With all the buzz around a pot-legalization measure on November’s ballot, Bailey Ramsey is skeptical about one group’s claim that the plant is safer than alcohol.
“I don’t see how it’s any less bad for you than alcohol,” said Ramsey, a sophomore apparel and merchandising major. “There’s a way to measure whether you’re too impaired to drive or make decisions with alcohol.”
But on college campuses, such as CSU, Ramsey appears to be in the minority. Several students interviewed this week voiced support for the statewide legalization measure.
And the measure’s backers, namely Safer Alternative For Enjoyable Recreation, are banking on the college student turnout.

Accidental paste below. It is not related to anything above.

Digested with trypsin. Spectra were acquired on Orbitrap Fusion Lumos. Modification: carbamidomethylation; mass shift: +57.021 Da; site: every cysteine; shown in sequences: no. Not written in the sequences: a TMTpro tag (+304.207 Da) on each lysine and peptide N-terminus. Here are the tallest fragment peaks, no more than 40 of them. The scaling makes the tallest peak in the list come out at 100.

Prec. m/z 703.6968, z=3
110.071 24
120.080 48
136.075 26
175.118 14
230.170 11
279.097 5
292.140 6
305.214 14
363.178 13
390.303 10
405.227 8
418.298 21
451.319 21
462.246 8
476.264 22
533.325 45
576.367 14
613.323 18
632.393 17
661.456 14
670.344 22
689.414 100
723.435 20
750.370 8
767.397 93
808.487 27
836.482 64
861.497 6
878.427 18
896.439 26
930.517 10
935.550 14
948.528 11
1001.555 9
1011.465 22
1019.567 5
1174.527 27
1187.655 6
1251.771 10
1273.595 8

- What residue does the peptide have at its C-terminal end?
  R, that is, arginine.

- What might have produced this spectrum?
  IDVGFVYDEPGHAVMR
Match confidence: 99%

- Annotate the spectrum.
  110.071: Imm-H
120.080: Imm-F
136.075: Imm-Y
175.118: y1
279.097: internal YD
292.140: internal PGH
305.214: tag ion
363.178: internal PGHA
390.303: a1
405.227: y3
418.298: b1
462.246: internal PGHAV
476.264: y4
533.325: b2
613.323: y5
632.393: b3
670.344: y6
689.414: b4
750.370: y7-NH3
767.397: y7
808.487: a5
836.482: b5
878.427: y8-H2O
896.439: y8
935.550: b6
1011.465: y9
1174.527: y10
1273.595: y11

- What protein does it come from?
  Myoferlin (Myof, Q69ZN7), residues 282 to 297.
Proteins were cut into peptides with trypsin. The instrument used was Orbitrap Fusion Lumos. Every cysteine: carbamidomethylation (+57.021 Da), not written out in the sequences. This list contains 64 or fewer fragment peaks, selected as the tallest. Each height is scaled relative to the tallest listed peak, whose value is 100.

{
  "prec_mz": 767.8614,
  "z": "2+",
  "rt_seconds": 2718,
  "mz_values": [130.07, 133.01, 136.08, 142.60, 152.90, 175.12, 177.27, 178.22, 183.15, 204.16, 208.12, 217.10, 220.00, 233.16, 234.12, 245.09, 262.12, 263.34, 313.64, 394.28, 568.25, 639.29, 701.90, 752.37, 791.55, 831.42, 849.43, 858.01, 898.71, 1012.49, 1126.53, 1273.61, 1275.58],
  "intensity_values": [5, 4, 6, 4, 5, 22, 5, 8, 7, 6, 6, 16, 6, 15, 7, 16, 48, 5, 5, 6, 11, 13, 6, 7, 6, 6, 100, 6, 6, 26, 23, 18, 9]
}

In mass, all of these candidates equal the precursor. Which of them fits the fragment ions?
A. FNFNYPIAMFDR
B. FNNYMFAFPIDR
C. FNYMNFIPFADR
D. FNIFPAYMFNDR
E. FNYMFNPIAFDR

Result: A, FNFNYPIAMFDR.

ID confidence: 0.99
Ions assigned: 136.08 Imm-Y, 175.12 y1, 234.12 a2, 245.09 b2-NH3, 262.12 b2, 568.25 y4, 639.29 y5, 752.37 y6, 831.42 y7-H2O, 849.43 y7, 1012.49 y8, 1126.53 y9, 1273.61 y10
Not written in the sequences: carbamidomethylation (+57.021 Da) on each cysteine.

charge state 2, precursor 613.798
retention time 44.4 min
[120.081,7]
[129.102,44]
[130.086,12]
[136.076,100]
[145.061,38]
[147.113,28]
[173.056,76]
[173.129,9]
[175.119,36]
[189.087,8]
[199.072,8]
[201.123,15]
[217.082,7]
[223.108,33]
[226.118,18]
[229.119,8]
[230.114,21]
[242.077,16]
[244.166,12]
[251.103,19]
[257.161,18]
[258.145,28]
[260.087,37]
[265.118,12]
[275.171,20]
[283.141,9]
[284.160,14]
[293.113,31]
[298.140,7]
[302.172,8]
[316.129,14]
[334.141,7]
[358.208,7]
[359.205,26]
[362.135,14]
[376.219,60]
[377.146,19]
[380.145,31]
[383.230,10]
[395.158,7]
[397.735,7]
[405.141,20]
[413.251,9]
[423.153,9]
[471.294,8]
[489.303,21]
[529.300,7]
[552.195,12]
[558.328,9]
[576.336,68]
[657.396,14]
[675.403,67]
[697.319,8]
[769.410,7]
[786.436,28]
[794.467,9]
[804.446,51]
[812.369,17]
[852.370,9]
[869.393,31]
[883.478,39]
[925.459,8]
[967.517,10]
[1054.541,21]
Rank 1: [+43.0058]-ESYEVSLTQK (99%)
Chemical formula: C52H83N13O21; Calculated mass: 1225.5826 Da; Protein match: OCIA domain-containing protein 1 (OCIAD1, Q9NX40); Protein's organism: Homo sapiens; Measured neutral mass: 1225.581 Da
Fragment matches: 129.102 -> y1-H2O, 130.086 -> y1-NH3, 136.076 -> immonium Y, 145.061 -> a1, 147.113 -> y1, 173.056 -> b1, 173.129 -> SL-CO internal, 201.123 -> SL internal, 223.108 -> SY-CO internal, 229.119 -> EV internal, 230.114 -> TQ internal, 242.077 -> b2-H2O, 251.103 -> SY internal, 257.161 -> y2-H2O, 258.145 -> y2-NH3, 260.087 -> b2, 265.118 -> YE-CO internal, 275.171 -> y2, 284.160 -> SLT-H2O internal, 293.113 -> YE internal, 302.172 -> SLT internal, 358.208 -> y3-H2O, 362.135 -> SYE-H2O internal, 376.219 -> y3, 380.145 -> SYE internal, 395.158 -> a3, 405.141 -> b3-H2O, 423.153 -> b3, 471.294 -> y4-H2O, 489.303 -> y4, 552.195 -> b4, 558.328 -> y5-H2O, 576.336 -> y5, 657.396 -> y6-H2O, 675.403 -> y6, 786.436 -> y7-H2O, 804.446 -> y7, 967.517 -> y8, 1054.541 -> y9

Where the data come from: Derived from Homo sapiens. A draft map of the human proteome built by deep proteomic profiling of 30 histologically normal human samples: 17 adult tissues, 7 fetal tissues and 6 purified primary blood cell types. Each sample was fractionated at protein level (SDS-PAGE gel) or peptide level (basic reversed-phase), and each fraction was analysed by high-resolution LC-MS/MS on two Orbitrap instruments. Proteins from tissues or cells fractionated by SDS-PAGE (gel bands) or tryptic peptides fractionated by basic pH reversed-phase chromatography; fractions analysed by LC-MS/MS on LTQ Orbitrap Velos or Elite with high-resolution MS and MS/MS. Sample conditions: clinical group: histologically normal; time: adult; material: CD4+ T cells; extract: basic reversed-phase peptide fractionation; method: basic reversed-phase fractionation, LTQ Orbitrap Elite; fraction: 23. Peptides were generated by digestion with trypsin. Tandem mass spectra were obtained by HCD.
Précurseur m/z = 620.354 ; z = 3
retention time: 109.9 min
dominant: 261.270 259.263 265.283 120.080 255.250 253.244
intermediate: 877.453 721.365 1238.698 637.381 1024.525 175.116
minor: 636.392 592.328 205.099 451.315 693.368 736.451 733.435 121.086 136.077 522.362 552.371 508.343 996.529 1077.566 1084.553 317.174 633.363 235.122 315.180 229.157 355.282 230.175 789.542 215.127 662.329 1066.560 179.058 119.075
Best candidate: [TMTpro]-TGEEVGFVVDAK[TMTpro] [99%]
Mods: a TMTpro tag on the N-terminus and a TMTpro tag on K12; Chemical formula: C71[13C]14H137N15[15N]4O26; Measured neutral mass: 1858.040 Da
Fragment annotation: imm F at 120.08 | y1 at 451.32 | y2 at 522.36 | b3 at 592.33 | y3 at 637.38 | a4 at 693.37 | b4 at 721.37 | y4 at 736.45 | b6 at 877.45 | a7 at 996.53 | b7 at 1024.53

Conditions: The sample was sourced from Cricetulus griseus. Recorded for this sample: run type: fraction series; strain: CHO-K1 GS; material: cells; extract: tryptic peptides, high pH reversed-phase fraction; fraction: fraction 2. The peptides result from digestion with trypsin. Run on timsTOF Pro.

“You don’t really hear about people dying in a car wreck because they were high,” said Katie Tracy, a junior apparel and merchandising major. “I would be more likely to trust someone with my safety if they were high than if they were drunk.”
Nicholas Beno, a senior chemical engineering major, said societal alcohol problems would be alleviated by the legalization of marijuana.
“You’re much more subdued under the influence of marijuana than you are drunk,” Beno said.
Brian Walker, a freshman psychology major, agreed.
“(Alcohol) causes fights,” he said. “People who are high are more likely to be sort of relaxed or even numb.”
But for Walker, the issue is more or less irrelevant: “People are going to (smoke pot) if it’s legal or not.”
Staff writer Geoff Johnson can be reached at email@example.com.